SPRING Buds share memories at Bain senior center

NEIGHBORS

August 04, 1999|By Heather Tepe | Heather Tepe,SPECIAL TO THE SUN

EVERY THURSDAY afternoon, George Bowers, 75, joins a few fellows at the Florence Bain Senior Center to talk over old times. The guys trade tales about World War II and support each other on the road to old age.

"It's a nice thing to have somebody to share your history with," Bowers said.

Bowers, Marty Chaitovitz, 70, and Tom Reitz, 85, are regulars at the weekly SPRING Buds meeting at the center in Harper's Choice. Senior Peer Resources, Individuals, Networks and Groups (SPRING) is a peer support program that began at Florence Bain 14 years ago.

"I think SPRING offers friendship and support," said Dot Keczmerski, coordinator for the program and mental health coordinator at the Howard County Office on Aging. "That in itself is a prime factor in keeping seniors healthy and independent longer."

A dozen SPRING groups meet regularly at the senior center.

SPRING Currents meets to discuss current events. SPRING Joints explores ways to cope with arthritis. SPRING Insighters offers support for those with visual impairment; SPRING Sounds examines ways to cope with hearing impairment.

And SPRING Trenders is for adults, 50 and older, who are recently retired or in transition because of an empty nest, a move, or new relationships, to name a few.

At a recent meeting of the SPRING Buds, the men were discussing the summer heat and how they spent summers when they were growing up.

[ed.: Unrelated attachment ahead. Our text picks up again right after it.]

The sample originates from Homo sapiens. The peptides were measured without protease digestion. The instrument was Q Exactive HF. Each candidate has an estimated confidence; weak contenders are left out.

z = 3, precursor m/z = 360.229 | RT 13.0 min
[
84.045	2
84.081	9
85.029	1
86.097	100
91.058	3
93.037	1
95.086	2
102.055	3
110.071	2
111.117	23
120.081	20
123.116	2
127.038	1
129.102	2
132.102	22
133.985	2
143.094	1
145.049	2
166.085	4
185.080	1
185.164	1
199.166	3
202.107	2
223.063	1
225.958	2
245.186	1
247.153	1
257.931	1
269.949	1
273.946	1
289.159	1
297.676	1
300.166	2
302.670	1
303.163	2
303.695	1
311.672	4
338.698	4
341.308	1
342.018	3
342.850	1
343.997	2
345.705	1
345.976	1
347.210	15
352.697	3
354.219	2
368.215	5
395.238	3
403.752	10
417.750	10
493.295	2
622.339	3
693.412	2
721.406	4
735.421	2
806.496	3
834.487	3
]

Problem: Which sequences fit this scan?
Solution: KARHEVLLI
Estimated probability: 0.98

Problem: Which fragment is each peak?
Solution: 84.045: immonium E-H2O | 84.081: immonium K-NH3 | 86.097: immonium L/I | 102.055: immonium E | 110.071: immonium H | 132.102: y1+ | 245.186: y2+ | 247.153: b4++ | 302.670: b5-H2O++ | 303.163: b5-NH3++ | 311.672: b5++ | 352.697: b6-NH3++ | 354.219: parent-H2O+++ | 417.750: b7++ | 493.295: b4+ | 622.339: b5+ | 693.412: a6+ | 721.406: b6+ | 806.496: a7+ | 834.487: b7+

Chaitovitz, a resident of Allview Estates since 1963, was born in Brooklyn, N.Y., and spent his summers on Long Island.

He remembers his family's summer home as a gathering place for neighborhood children.

"We had a gang of kids, 14 to 20 at a time down at the beach," he said. "My dad was a fisherman and a boatsman. We had a kayak, a dinghy and a 36-foot sports fisherman. We were on the water every which way."

When the children tired of the water, he said, "We'd have a gang of kids over, and my father would hit fly balls to us in the street."

Growing up before central air conditioning wasn't a problem for him, Chaitovitz said. "We managed with open windows with screens." But he acknowledges, "Sometimes it was hard to sleep."

The kids in his neighborhood were happy to see the ice truck as it made its rounds delivering 25-pound blocks.

"We'd follow the truck and get ice shavings," Chaitovitz said.

Reitz, who has lived in West Running Brook for 20 years, grew up in Baltimore. He said commercial establishments started offering air-cooling during the summer months around 1939.

"They'd get a block of ice and set it in front of a fan and called it air-cooling," he said. "The thing didn't cool anything."

Reitz said he and some friends would spend summer days at Five Oaks swim club in Catonsville. The club on Frederick Road was founded in 1931.

He recalled trying to earn summer spending money.